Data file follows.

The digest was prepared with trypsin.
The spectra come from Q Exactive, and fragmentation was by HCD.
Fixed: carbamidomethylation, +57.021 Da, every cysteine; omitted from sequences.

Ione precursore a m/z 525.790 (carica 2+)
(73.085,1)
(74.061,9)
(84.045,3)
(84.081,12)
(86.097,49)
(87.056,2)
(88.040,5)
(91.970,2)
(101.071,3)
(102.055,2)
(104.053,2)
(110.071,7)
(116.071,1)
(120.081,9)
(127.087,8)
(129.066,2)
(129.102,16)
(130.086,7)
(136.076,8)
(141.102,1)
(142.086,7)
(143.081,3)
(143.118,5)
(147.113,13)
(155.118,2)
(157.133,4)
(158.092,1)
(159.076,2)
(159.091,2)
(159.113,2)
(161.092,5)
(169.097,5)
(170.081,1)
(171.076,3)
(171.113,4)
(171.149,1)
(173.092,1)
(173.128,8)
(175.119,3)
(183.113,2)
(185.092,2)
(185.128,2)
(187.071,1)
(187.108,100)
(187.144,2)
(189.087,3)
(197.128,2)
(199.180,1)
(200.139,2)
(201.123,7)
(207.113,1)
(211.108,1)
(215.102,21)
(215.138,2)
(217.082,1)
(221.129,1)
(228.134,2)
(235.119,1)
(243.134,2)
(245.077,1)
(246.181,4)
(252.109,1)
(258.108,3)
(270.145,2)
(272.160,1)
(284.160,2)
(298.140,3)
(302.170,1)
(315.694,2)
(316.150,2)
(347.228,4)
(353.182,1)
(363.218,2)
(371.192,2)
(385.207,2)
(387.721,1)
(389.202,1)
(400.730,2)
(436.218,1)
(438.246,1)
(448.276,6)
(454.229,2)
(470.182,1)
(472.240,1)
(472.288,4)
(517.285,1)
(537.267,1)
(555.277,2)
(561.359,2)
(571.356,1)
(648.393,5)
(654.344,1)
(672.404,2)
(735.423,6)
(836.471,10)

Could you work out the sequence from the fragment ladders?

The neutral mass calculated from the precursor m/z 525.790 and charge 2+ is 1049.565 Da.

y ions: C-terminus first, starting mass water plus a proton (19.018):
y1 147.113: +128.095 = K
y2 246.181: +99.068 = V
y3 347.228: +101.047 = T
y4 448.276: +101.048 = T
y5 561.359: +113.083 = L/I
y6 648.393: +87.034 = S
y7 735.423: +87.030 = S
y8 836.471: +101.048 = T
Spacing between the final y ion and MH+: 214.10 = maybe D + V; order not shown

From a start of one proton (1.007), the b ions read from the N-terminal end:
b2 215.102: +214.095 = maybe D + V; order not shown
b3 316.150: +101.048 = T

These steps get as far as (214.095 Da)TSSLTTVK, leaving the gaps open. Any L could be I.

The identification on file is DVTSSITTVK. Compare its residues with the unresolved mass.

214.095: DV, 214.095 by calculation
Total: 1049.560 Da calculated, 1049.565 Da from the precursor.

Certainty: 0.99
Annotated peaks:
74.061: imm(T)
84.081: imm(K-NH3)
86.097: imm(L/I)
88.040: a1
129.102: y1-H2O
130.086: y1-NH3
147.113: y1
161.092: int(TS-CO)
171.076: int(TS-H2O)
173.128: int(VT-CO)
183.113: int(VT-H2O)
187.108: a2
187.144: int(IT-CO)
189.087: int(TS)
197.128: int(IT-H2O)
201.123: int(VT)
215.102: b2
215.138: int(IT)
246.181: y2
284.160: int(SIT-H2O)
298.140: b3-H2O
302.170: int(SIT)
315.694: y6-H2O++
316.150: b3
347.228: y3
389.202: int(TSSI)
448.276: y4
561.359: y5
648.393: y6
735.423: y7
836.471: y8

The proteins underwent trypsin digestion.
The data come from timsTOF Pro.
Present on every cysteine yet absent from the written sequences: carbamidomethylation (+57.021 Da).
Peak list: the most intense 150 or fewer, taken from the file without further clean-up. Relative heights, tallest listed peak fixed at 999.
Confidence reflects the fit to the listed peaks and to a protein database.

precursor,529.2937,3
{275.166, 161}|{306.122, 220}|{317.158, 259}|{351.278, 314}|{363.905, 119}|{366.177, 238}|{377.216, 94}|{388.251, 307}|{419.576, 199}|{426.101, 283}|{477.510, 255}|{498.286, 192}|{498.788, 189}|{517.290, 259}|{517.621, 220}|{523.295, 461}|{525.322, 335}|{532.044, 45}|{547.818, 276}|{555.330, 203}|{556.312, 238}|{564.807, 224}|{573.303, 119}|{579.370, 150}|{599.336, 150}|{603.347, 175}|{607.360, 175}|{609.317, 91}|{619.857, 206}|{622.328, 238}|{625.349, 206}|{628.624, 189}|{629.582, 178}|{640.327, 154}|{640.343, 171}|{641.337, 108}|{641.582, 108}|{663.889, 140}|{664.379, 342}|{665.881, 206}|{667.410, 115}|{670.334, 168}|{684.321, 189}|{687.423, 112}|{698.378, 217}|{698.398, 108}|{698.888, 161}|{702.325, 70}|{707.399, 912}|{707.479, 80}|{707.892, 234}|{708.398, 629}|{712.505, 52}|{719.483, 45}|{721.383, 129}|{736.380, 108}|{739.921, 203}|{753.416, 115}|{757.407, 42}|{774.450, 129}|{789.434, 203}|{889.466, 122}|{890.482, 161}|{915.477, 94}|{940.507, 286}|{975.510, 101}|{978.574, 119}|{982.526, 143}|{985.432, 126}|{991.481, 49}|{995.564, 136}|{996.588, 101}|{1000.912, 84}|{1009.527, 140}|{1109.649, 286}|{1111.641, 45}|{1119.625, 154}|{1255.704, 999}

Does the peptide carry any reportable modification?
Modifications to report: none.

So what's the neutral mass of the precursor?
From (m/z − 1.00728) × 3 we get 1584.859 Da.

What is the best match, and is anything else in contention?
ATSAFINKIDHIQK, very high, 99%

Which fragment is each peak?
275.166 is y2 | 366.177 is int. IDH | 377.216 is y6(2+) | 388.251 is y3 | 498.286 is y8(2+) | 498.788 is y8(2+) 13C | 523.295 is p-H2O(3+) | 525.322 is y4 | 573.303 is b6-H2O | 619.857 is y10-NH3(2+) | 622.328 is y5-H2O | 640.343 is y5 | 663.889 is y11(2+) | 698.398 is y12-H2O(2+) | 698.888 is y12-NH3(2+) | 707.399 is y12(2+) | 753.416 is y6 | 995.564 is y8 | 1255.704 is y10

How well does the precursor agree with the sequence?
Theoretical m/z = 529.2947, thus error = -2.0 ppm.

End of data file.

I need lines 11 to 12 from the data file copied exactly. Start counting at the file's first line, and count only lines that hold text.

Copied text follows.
(88.040,5)
(91.970,2)